Kale, chia seeds, berries… Most of us have heard these and other foods called “Superfoods,” making them sound pretty sexy, and also making us more likely to spend the cash on them. But what exactly are superfoods? What makes some foods super but not others? Are the boasted benefits of these superfoods actually legit?
First things first, superfoods are as defined by Merriam-Webster is, “a food (such as salmon, broccoli, or blueberries) that is rich in compounds (such as antioxidants, fiber, or fatty acids) considered beneficial to a person’s health.”
According to this definition, any food containing “high amounts” of “benefit X” that can aid human health can be called a superfood. This definition leaves quite a bit open to interpretation.
The term “superfood” has been popularized by many blogs, cookbooks, and other media outlets, and has likely made food/beverage/supplement companies quite a bit of money.
So are any superfoods truly worthy of their title? In an attempt to debunk some of the superfood claims, I’ve researched several popular so-called superfoods to try and find clear evidence as to whether or not we should be spending our time and money to consume more of them. (For Further Free Nutritional Reading on How To Optimize Your Nutritional Plan and Eating – Click Here)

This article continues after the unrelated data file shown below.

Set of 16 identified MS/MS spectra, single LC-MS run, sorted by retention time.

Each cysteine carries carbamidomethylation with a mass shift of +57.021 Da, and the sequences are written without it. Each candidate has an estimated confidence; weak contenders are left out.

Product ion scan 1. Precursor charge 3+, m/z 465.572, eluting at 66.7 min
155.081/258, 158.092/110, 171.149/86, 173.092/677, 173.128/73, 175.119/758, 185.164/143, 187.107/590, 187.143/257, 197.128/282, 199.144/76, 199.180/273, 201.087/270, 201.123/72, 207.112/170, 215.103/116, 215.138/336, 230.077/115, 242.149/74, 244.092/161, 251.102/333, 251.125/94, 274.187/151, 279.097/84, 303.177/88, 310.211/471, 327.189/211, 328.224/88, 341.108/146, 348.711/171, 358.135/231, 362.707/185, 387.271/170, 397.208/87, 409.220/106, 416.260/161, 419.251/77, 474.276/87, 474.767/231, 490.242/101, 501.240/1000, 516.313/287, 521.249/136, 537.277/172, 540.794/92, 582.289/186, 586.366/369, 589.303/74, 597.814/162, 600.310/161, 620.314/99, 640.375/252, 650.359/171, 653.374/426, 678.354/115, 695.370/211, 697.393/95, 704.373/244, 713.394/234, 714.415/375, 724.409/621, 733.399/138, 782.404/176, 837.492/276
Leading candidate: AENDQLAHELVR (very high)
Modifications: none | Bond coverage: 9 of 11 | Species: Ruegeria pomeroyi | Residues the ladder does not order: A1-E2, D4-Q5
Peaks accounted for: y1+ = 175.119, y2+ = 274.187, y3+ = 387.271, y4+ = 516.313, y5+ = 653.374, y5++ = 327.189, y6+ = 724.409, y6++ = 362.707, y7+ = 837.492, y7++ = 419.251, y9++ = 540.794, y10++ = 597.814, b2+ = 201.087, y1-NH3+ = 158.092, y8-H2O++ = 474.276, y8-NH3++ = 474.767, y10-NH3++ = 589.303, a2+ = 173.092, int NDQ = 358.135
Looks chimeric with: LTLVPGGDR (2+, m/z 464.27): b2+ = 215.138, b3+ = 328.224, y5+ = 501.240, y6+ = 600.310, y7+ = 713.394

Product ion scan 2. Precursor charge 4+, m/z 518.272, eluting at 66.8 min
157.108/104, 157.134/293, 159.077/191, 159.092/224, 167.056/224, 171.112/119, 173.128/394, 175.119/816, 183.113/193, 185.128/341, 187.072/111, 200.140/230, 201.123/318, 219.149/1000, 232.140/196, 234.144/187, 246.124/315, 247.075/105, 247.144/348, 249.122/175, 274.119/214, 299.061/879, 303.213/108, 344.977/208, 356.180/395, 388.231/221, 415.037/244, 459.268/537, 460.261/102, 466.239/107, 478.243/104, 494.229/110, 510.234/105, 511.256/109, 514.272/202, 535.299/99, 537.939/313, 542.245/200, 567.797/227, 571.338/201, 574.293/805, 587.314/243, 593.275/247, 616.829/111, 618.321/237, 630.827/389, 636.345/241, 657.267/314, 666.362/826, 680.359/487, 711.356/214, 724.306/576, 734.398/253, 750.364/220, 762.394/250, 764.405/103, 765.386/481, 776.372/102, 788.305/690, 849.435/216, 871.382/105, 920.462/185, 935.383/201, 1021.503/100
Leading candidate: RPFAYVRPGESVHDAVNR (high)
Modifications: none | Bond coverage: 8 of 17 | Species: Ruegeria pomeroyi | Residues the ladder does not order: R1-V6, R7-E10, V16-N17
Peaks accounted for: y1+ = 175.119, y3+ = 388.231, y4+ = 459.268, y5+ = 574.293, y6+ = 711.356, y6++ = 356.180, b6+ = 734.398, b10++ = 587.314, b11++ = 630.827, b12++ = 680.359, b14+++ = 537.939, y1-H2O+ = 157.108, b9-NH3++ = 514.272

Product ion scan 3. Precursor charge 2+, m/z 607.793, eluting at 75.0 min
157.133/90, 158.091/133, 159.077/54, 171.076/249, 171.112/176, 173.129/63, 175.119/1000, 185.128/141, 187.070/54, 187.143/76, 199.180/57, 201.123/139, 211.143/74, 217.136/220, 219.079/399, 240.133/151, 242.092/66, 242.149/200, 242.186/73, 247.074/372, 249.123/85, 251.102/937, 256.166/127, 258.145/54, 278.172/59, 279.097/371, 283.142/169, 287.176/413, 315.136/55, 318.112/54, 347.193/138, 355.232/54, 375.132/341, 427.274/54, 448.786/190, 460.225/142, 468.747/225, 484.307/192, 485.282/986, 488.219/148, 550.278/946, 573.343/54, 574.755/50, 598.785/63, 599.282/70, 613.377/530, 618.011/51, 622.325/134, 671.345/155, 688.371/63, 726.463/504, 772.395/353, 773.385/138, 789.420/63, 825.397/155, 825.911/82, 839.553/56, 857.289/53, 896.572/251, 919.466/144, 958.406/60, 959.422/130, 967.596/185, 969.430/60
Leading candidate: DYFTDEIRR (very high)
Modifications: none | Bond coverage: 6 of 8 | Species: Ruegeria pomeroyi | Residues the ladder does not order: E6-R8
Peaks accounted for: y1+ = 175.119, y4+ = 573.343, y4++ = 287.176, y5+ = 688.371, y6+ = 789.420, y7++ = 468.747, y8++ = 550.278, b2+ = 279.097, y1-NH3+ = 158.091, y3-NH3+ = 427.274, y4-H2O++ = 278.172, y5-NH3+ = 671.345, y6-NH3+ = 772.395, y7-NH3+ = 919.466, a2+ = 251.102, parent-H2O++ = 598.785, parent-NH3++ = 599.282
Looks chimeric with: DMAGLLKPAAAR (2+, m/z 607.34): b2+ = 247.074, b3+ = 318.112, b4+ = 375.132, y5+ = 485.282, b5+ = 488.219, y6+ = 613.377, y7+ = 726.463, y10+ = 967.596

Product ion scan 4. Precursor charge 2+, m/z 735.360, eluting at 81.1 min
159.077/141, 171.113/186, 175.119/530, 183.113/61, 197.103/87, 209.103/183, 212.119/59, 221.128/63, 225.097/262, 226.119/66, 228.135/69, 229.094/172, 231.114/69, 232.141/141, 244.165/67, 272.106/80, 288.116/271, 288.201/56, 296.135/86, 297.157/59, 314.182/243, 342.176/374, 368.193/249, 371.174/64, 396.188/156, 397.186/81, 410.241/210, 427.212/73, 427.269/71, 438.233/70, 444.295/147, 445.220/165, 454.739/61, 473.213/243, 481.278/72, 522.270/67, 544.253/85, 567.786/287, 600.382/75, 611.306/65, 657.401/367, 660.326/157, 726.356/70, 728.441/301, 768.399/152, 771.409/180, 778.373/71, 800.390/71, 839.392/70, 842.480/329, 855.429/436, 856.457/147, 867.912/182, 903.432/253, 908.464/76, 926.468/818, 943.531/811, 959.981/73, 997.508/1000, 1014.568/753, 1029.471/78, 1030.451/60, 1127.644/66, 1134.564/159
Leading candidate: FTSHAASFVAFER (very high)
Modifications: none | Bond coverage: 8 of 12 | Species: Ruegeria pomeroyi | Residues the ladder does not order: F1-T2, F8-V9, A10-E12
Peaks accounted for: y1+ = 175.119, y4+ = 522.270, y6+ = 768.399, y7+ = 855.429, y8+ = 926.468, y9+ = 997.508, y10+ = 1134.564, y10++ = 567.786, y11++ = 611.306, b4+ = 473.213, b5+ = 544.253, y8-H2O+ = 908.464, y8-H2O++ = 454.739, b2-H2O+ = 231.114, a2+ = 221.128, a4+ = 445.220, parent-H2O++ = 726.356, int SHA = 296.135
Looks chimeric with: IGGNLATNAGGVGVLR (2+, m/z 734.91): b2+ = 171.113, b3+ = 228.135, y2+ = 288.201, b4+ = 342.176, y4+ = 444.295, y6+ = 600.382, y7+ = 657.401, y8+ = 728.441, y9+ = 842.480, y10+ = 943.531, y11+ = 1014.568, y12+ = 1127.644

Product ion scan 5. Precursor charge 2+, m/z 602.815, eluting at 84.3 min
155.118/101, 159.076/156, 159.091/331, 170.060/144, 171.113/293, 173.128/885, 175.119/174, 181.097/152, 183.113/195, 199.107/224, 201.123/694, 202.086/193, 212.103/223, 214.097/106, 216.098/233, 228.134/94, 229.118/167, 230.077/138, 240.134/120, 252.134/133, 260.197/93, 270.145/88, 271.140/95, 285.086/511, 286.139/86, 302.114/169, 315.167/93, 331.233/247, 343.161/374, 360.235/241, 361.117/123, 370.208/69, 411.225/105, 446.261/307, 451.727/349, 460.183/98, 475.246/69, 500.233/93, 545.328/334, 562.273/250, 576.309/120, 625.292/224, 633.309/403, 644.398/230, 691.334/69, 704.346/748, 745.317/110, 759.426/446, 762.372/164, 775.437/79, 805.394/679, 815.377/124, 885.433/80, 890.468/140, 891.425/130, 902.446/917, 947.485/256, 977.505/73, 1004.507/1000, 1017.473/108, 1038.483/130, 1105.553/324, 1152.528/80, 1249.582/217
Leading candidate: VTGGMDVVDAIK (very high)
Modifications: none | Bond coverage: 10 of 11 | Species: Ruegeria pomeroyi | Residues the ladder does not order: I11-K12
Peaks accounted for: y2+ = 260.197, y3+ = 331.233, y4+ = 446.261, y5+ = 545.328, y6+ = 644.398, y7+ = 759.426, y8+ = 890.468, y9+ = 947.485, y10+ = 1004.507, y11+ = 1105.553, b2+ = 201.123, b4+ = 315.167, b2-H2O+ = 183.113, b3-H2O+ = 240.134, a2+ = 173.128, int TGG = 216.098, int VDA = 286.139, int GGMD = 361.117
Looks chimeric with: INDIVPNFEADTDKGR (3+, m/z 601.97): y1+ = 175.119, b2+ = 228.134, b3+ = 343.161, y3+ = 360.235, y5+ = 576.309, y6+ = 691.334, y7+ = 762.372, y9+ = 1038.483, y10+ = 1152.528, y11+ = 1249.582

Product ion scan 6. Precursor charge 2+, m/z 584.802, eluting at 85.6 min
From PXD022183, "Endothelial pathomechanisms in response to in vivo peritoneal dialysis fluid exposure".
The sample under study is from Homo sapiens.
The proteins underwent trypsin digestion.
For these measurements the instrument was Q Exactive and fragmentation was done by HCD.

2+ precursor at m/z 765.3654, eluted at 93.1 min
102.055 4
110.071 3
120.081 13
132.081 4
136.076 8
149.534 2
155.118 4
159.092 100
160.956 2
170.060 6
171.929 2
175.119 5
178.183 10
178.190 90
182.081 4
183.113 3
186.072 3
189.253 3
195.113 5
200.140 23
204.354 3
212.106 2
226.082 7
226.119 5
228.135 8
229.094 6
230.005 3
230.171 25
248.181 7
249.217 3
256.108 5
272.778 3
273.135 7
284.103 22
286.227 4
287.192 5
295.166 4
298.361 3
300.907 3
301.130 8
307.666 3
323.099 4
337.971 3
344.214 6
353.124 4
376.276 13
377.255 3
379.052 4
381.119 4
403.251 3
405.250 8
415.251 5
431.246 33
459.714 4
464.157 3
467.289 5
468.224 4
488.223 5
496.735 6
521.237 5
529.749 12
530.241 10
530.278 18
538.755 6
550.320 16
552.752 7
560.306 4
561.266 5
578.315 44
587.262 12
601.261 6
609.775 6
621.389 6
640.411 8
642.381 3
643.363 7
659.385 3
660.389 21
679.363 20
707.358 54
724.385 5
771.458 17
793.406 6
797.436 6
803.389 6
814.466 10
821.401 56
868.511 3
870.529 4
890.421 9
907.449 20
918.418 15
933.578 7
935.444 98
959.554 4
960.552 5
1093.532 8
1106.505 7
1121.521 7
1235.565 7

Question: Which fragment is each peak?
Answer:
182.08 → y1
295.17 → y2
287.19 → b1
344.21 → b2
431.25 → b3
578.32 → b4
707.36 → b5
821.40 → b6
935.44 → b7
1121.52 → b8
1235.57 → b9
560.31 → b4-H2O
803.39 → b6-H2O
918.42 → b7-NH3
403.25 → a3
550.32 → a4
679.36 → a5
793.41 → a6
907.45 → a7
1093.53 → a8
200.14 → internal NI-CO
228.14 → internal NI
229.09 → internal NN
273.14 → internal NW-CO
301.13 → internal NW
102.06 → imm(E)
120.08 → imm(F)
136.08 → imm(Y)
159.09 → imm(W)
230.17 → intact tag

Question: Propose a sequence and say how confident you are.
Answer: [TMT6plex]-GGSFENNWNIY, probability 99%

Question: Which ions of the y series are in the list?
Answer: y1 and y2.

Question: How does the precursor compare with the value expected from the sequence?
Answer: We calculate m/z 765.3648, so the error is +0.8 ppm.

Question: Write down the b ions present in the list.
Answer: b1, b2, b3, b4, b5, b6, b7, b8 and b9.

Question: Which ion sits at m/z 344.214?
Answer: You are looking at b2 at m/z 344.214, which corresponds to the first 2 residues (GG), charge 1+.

I think nearly 100% of scientists would agree that vegetables are good for your overall health, but what sets kale apart as a notorious superfood? One reason is the nutrient density of kale. Just one cup (about 67g of chopped kale) contains over 100% of the recommended daily amount of Vitamin C and Vitamin A, not to mention a variety of other vitamins and minerals including B6, calcium, and iron. Kale is low in fat and carbs, while containing protein and fiber to keep you satiated.
Kale also contains various phytochemicals. Phytochemicals are chemicals produced by plants to help them survive and thrive. Many phytochemicals are said to have positive effects on human health, but are currently being researched to absolutely determine their role in the human body. One type of phytochemical found in kale is glucosinolate, which is broken down into sulforaphane and has the potential to help treat cancers and other diseases.1 Another phytochemical in kale is isothiocyanate, which may have anti-inflammatory and antioxidant properties.2 Until more research is done, the only thing we can be positive of is that kale is a rare protein-containing vegetable that is also rich in micronutrients.
Blueberries were one of the first foods to earn the title of a superfood.3 One reason blueberries are considered a superfood is because of their color. The anthocyanin that give these berries their blue-red color has been linked to less wrinkles, better cognitive function, and increased levels of dopamine. That’s quite the resume!